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Investment opportunities and successful cases between China and Latin America

Relations between China and Latin America have strengthened in recent years, with the COVID-19 pandemic as a turning point. Nearly $75 billion was invested in the region over the five-year period between 2015 and 2020. 

With this in mind, different specialists in investment and the economics of the region gathered for the M&A Latam Community  webinar on 24 November 2021: Investment opportunities between Latin America and China. The subjects to be discussed were: the opportunities, challenges and gambles involved in  Chinese investment in Latin America and vice versa.

Our speakers were:

Ignacio Tornero:  Founder of East Consulting.

Valentina Billeke:  Industrial Civil Engineer at Falabella Retail S.A.

Claudia Martínez:  Senior Associate Lawyer at Rodrigo, Elias & Medrano Abogados.

Juan Sonoda:  Legal Practice Director at Beretta Godoy

How are investment opportunities between China and Latin America evolving?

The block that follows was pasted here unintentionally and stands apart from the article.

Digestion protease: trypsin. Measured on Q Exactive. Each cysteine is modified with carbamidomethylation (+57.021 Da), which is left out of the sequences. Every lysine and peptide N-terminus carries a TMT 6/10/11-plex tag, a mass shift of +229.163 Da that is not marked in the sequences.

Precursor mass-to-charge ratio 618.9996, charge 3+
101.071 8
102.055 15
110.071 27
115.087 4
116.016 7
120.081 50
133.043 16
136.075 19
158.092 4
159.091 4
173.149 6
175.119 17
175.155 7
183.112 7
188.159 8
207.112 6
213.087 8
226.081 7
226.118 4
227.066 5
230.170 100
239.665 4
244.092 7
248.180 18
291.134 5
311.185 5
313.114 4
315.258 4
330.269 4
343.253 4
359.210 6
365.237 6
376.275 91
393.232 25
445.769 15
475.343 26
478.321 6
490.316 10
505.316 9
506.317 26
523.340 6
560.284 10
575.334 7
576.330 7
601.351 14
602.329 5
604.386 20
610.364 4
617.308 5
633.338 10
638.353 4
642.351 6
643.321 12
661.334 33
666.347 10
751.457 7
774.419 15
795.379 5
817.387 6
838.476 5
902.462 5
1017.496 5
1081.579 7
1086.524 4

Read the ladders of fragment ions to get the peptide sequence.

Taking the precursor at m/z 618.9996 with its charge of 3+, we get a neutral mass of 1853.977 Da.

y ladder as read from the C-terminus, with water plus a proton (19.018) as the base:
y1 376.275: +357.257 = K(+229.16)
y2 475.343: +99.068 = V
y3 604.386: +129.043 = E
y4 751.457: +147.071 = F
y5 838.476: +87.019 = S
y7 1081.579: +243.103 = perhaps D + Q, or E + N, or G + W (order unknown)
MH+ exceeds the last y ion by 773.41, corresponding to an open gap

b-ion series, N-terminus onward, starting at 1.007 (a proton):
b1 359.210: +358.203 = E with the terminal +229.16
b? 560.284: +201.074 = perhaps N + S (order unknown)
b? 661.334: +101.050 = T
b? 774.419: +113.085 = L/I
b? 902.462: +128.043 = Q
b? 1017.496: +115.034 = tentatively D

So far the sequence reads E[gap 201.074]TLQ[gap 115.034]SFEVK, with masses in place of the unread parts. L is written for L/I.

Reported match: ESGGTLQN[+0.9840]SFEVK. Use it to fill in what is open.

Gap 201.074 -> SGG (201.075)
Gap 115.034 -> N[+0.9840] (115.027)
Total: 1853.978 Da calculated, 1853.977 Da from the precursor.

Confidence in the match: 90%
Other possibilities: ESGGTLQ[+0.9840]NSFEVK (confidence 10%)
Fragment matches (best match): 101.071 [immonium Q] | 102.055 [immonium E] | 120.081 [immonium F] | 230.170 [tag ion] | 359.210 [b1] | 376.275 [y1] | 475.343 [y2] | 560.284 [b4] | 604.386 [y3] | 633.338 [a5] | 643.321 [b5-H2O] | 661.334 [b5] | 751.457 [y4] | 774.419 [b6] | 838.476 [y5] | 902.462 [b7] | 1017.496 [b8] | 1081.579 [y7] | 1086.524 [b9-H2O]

Ignacio Tornero from Chile asserted that: “China is now South America’s greatest ally “, given that about 30 billion dollars annually have been invested to date, resulting in an FTA (Free Trade Agreement) between China and Chile. He also said that after the impact of the COVID-19 pandemic, China strengthened this relationship, making it Chile’s current favorite export destination, and accounting for 40% of total exports. 

Claudia Martínez, speaking from Peru, said that relations between Peru and China have been transformed. According to her, “investment opportunities have changed, but the relationship remains strong”. Peru’s main exports to China are minerals and commodities and copper has become more important, which has helped to attract more resources for Peru. Martínez points out that in this area there has been an increase of 60% compared to the same period last year. This indicates a promising future for the relationship since, as Martínez points out, ECLAC reported that Peru was the country that received the most investment (behind Brazil) in 2021, mainly  in energy projects, such as the infrastructure project Puerto de Chancay, the San Gabán II hydroelectric plant.